Shots Fired (Fox)

A cop pulls over a white college student who was looking for fried chicken in the wrong side of town. In the exchange, shots are fired, but we are not shown who the shooter is. Deputy Beck is the most likely culprit and he happens to be the only black cop in the Gate Station Sheriff’s Department in NC. To avoid racial bias the DOJ sends newly minted Special Prosecutor Preston Terry (Stephan James) to investigate alongside investigator Ashe Akino (Sanaa Lathan) both Black agents. The case hits Ashe close to home because she is an ex cop who has been in Beck’s shoes: She was acquitted of gunning down an unarmed young suspect earlier in her career.

Akino’s personal life and grit intertwine with the cases in a way that makes her central to the on-screen developments. A strong and hard woman, she won’t rest until the answers are revealed and the truth is served. “Justice is a racist bitch”, she claims, and boy is she right!

With a stellar cast of characters, the plot thickens to the point you start believing that there is no way to close this case without additional shots being fired. The tension in the town is so high you can sense it in each move the police and citizens make to help shape the investigation. Recurring appearances by Helen Hunt as the State’s Governor Eamons, who orders the investigation, and Richard Dreyfus as Cox, the owner of a series of private correction facilities, add gravitas to an already serious and engaging drama.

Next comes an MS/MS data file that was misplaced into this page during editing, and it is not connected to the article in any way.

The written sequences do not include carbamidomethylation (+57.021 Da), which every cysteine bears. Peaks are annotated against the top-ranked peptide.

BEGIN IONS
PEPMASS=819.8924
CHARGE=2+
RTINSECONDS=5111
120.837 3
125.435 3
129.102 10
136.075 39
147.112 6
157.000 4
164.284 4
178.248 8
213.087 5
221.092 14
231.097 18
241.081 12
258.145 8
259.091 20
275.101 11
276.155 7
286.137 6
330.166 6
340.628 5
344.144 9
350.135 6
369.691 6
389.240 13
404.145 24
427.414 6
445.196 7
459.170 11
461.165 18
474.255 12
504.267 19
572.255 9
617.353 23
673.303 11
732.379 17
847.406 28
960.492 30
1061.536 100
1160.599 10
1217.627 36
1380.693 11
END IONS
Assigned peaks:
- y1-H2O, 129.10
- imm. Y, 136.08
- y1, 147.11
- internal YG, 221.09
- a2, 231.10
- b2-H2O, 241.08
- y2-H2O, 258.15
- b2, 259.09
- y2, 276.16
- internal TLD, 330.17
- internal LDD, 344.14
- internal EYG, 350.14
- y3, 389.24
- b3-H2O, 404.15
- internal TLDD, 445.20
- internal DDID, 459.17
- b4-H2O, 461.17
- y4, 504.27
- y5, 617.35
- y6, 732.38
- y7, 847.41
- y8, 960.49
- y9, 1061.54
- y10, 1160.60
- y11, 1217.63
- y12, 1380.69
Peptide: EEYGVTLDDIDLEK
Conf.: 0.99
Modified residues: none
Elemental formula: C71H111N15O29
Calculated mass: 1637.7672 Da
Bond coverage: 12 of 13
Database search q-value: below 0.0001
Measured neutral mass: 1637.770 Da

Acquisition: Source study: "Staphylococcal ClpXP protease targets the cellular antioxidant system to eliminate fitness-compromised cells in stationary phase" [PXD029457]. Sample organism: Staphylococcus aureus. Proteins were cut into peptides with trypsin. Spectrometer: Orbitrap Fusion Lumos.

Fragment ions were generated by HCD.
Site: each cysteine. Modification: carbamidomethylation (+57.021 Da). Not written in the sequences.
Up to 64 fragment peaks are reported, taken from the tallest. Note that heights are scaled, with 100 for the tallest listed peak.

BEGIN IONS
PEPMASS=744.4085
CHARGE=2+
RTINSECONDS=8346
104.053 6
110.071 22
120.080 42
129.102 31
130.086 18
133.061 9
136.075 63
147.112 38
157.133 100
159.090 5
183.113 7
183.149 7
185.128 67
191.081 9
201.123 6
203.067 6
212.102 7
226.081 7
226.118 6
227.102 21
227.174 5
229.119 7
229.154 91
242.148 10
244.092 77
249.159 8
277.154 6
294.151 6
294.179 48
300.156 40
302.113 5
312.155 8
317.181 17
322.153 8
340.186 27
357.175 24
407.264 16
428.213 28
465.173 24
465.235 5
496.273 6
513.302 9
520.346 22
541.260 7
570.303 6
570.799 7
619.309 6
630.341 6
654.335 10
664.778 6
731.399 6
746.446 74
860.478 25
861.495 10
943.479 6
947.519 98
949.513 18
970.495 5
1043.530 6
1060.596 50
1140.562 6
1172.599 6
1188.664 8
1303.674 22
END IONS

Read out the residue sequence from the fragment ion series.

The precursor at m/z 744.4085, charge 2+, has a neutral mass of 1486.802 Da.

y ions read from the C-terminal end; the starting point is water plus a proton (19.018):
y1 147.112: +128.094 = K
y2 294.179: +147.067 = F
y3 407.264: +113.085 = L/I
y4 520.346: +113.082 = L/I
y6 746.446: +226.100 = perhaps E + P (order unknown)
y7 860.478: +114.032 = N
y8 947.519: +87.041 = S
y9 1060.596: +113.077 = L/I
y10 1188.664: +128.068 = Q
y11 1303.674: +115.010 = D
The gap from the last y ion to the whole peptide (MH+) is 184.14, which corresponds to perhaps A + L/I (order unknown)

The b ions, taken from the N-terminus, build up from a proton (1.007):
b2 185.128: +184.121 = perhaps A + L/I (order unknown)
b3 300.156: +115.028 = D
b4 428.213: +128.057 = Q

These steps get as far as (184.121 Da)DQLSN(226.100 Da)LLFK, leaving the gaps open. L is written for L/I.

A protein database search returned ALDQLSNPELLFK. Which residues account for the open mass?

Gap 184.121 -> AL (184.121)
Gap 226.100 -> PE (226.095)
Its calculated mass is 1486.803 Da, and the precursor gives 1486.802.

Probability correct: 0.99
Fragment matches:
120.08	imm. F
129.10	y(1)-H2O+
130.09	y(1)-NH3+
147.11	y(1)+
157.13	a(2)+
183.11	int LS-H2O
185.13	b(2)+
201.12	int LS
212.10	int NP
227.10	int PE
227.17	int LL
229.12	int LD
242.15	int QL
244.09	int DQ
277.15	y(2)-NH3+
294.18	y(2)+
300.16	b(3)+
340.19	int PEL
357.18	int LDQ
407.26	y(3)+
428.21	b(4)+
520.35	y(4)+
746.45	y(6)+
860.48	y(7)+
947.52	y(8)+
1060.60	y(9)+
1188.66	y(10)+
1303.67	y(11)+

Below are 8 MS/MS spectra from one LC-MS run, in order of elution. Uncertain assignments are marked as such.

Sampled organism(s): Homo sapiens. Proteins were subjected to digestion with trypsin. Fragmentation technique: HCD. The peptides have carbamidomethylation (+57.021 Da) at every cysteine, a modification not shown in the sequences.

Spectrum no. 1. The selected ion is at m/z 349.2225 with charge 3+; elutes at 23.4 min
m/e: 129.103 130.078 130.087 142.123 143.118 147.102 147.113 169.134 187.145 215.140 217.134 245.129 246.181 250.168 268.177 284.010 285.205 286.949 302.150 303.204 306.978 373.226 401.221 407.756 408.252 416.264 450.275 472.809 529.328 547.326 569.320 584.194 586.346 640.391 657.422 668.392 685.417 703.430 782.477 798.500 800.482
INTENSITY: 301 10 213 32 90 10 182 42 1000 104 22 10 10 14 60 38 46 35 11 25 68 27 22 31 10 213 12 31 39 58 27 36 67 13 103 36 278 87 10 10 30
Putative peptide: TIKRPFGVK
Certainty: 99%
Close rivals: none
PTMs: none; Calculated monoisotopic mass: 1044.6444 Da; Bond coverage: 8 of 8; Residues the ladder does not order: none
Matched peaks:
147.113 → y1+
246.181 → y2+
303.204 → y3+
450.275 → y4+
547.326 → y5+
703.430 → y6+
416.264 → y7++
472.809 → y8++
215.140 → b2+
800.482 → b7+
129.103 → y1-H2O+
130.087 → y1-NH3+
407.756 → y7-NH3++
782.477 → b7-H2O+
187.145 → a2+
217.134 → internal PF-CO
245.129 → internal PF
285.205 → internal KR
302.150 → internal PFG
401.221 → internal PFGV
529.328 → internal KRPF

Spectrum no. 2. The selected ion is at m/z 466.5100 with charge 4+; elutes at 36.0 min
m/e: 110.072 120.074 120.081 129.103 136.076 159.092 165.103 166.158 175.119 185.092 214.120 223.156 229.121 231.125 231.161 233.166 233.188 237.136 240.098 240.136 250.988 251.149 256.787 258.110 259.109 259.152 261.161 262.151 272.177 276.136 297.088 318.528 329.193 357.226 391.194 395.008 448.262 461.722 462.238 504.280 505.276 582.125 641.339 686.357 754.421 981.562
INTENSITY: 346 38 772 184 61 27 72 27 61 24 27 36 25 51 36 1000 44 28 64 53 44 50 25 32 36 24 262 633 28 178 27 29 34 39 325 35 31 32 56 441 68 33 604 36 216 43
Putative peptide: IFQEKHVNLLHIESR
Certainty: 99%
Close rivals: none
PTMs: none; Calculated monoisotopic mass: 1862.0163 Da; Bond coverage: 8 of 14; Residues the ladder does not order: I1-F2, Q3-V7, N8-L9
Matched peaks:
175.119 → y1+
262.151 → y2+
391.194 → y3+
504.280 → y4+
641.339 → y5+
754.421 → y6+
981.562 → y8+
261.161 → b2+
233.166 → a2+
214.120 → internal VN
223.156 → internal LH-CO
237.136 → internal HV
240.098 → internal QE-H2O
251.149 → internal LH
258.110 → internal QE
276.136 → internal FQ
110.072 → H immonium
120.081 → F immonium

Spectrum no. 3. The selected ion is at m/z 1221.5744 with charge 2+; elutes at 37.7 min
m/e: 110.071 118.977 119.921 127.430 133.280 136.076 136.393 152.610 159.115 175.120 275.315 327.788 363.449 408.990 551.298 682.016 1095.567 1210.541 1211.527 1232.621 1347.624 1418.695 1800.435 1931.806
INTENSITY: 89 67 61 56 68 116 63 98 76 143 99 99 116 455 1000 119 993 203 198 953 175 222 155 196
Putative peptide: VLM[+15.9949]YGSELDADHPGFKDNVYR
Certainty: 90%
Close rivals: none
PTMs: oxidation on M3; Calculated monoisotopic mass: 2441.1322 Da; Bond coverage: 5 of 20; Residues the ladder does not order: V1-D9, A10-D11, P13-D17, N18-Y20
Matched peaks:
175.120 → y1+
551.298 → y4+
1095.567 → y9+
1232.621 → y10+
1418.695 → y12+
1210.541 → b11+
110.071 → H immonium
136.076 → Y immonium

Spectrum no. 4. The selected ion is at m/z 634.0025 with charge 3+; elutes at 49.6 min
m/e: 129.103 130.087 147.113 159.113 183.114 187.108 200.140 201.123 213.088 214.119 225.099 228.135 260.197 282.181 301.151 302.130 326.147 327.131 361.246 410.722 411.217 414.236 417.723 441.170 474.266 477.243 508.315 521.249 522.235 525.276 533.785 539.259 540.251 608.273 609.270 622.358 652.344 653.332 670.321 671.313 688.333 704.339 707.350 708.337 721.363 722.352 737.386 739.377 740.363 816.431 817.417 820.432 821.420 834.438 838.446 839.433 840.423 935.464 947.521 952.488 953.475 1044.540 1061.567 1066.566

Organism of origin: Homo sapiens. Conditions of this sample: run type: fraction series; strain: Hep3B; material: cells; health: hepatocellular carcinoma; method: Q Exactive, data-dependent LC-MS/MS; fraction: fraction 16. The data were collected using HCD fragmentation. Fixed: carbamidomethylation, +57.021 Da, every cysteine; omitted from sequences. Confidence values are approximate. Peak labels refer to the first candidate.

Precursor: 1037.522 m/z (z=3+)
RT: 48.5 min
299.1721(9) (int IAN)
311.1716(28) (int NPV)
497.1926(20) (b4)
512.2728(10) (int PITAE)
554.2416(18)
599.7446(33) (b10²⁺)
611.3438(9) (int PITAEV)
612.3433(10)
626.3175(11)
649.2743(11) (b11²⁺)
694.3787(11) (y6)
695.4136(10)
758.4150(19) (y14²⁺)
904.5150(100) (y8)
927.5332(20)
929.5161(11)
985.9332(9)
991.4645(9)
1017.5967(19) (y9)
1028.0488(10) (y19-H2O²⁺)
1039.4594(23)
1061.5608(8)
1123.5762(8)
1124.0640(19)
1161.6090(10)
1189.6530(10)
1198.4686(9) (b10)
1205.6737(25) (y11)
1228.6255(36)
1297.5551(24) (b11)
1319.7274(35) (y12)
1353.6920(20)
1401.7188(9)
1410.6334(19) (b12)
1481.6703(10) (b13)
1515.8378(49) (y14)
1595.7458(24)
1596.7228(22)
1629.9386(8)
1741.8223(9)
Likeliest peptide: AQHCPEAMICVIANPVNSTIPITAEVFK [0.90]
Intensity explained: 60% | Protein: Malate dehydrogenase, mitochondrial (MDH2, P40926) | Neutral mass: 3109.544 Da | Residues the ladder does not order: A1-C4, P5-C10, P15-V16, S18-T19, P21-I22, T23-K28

The series takes a hard look at the dynamics between the police and how they treat black citizens. It uses Ferguson and other examples to explain how people in these impoverished and forgotten communities come together to fight injustice. The screenplay emphasizes the role of faith and unity that spearhead the civil unrest events that occur after justice is not served. We are shown first hand the hopelessness that the people feet when one of their own is gunned down with excessive force or no reason, regardless of race or gender; the grief the parents face when they learn their child was caught up in the middle of a greater conspiracy.

This 10 part series is not to be missed especially for those looking to understand the subject of Black Lives Matter. Fox outdid themselves with this well-rounded and poignant drama. Watch On Demand or through the Fox app.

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